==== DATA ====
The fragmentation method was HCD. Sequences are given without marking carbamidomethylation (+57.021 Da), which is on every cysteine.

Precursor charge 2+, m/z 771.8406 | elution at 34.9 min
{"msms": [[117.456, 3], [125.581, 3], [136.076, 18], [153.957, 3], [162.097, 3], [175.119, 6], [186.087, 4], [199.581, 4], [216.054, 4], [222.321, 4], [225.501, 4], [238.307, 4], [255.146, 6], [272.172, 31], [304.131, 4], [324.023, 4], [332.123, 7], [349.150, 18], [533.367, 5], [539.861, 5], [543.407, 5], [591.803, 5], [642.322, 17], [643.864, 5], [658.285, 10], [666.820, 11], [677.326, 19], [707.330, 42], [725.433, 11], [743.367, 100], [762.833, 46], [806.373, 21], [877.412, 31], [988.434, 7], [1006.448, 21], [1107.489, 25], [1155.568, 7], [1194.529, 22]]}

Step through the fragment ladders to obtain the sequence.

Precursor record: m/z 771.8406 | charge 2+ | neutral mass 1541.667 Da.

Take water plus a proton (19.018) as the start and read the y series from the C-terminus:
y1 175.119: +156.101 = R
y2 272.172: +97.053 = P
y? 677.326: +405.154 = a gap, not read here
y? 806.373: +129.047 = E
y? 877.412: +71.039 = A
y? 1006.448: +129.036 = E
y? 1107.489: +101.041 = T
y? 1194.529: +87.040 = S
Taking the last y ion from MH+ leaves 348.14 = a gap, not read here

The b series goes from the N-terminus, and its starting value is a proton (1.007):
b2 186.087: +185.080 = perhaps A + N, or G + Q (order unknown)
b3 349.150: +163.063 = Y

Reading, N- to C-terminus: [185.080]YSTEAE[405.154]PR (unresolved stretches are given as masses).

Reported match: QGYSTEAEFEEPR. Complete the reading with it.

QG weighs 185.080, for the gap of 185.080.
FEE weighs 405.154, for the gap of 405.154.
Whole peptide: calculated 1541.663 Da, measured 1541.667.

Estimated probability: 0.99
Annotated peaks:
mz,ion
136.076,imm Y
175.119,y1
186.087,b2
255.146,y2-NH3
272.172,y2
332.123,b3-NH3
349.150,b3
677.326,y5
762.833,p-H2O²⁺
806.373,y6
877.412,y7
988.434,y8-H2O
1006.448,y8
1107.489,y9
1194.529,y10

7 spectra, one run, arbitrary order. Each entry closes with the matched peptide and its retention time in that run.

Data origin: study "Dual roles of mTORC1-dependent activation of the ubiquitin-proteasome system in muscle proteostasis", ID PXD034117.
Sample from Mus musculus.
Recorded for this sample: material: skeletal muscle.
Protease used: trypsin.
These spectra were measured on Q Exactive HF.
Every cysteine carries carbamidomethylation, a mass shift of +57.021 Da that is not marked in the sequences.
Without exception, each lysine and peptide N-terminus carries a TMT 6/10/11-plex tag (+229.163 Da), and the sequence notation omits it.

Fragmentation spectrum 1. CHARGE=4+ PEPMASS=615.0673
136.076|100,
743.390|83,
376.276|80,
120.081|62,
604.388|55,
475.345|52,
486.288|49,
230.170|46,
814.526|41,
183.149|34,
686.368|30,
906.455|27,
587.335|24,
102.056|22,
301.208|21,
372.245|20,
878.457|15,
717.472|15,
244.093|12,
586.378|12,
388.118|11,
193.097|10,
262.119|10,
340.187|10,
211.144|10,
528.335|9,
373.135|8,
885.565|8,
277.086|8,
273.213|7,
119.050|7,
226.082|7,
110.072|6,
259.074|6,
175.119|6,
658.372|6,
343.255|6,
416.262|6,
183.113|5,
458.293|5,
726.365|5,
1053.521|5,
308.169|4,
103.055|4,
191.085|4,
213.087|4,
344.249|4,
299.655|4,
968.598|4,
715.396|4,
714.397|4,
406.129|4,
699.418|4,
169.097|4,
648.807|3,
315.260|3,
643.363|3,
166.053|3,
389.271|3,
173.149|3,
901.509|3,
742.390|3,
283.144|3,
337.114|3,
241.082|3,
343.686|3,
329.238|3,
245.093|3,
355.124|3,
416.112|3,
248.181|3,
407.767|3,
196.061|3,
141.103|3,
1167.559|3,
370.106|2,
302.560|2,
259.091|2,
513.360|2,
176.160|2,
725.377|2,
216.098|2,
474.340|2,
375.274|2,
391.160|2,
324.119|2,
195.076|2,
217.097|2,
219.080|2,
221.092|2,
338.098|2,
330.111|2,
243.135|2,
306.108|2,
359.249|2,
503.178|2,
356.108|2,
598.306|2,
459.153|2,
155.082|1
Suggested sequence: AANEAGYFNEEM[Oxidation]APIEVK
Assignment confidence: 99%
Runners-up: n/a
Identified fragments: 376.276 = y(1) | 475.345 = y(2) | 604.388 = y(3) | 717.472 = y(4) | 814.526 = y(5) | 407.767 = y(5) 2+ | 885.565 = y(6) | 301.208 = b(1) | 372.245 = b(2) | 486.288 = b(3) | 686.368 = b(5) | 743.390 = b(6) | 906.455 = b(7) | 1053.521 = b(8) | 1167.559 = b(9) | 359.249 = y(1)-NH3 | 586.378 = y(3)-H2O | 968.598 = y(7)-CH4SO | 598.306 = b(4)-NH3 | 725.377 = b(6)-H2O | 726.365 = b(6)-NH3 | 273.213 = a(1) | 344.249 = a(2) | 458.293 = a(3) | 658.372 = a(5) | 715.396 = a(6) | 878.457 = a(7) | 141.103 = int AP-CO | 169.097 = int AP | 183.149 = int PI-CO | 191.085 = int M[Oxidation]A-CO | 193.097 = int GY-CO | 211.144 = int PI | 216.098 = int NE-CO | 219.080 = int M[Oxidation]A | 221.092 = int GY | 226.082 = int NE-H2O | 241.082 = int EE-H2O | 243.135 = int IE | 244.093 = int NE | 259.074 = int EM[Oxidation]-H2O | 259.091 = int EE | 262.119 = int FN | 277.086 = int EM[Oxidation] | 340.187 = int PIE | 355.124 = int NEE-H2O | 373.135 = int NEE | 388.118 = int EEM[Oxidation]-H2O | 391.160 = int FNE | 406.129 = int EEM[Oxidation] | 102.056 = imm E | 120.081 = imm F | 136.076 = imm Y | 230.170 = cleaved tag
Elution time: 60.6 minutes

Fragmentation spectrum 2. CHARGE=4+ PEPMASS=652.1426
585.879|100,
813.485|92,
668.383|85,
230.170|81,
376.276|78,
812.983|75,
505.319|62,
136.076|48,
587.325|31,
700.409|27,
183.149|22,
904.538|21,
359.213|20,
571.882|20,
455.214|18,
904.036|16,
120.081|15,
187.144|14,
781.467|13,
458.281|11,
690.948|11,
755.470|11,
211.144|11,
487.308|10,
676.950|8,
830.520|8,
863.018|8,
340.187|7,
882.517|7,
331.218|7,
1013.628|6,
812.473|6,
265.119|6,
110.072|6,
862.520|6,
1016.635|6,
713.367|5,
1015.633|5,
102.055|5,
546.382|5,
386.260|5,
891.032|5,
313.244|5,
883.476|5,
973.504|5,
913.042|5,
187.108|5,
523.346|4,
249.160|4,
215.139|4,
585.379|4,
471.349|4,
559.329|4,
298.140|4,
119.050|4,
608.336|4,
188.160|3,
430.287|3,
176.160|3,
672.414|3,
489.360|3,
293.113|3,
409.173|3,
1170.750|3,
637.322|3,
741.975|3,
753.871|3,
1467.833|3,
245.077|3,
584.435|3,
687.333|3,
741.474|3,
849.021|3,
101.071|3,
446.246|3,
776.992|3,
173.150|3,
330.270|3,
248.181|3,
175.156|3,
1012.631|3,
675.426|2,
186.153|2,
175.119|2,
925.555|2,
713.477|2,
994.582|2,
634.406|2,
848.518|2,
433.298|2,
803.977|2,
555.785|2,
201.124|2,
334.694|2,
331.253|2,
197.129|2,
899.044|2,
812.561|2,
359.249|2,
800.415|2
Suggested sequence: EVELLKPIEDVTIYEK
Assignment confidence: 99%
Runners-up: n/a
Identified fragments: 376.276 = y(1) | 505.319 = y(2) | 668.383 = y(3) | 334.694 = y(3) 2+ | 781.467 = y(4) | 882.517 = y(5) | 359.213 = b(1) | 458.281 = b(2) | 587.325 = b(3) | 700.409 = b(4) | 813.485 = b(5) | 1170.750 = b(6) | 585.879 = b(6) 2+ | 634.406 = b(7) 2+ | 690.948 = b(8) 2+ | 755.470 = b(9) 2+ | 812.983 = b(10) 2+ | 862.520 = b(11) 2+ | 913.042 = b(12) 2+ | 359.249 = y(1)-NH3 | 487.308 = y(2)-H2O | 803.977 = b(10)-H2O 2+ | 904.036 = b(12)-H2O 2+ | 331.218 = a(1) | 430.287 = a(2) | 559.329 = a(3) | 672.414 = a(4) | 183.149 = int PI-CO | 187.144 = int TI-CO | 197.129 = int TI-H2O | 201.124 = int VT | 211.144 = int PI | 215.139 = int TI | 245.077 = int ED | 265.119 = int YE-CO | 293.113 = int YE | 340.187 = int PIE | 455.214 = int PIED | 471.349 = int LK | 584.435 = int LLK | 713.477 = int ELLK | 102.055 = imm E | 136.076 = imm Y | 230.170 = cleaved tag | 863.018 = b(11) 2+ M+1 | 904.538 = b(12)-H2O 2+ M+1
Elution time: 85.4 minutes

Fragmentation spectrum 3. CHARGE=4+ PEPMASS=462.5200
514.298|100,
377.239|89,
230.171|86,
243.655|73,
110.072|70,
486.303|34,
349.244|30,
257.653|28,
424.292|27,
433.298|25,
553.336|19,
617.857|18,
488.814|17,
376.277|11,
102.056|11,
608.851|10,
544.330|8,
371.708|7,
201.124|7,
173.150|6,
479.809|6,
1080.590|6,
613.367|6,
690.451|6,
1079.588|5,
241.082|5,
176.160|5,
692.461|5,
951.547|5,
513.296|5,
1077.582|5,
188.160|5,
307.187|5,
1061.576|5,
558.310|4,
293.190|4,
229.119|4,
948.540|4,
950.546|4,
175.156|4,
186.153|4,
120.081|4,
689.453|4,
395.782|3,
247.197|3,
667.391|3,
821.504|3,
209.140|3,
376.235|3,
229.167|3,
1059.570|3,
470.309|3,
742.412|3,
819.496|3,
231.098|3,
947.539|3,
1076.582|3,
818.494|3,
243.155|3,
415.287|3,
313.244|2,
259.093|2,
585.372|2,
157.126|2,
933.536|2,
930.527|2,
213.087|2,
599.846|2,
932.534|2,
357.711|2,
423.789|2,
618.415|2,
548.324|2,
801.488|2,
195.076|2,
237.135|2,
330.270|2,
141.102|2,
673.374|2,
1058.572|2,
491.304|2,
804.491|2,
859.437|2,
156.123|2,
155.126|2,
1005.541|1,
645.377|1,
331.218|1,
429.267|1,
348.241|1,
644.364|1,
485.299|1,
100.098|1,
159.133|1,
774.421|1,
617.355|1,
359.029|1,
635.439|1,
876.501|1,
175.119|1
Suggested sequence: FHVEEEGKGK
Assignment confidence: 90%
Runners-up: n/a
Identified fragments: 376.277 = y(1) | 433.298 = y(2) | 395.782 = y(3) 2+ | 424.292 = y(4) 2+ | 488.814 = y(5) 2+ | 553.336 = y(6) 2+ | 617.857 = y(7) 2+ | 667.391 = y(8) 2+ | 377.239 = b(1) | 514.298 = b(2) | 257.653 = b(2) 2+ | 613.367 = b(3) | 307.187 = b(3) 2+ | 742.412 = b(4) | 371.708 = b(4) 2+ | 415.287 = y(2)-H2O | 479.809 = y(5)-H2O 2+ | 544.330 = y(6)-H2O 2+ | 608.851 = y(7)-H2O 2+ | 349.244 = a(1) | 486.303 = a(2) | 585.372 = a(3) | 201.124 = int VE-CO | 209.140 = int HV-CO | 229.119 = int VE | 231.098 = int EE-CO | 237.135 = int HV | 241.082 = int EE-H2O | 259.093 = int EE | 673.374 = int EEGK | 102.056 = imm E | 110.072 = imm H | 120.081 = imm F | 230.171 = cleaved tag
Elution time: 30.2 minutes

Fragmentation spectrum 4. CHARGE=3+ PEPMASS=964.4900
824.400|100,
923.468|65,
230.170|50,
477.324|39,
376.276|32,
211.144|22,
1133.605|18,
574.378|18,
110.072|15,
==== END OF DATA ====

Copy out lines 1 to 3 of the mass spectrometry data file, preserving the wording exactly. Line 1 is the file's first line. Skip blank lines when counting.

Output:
The fragmentation method was HCD. Sequences are given without marking carbamidomethylation (+57.021 Da), which is on every cysteine.

Precursor charge 2+, m/z 771.8406 | elution at 34.9 min
{"msms": [[117.456, 3], [125.581, 3], [136.076, 18], [153.957, 3], [162.097, 3], [175.119, 6], [186.087, 4], [199.581, 4], [216.054, 4], [222.321, 4], [225.501, 4], [238.307, 4], [255.146, 6], [272.172, 31], [304.131, 4], [324.023, 4], [332.123, 7], [349.150, 18], [533.367, 5], [539.861, 5], [543.407, 5], [591.803, 5], [642.322, 17], [643.864, 5], [658.285, 10], [666.820, 11], [677.326, 19], [707.330, 42], [725.433, 11], [743.367, 100], [762.833, 46], [806.373, 21], [877.412, 31], [988.434, 7], [1006.448, 21], [1107.489, 25], [1155.568, 7], [1194.529, 22]]}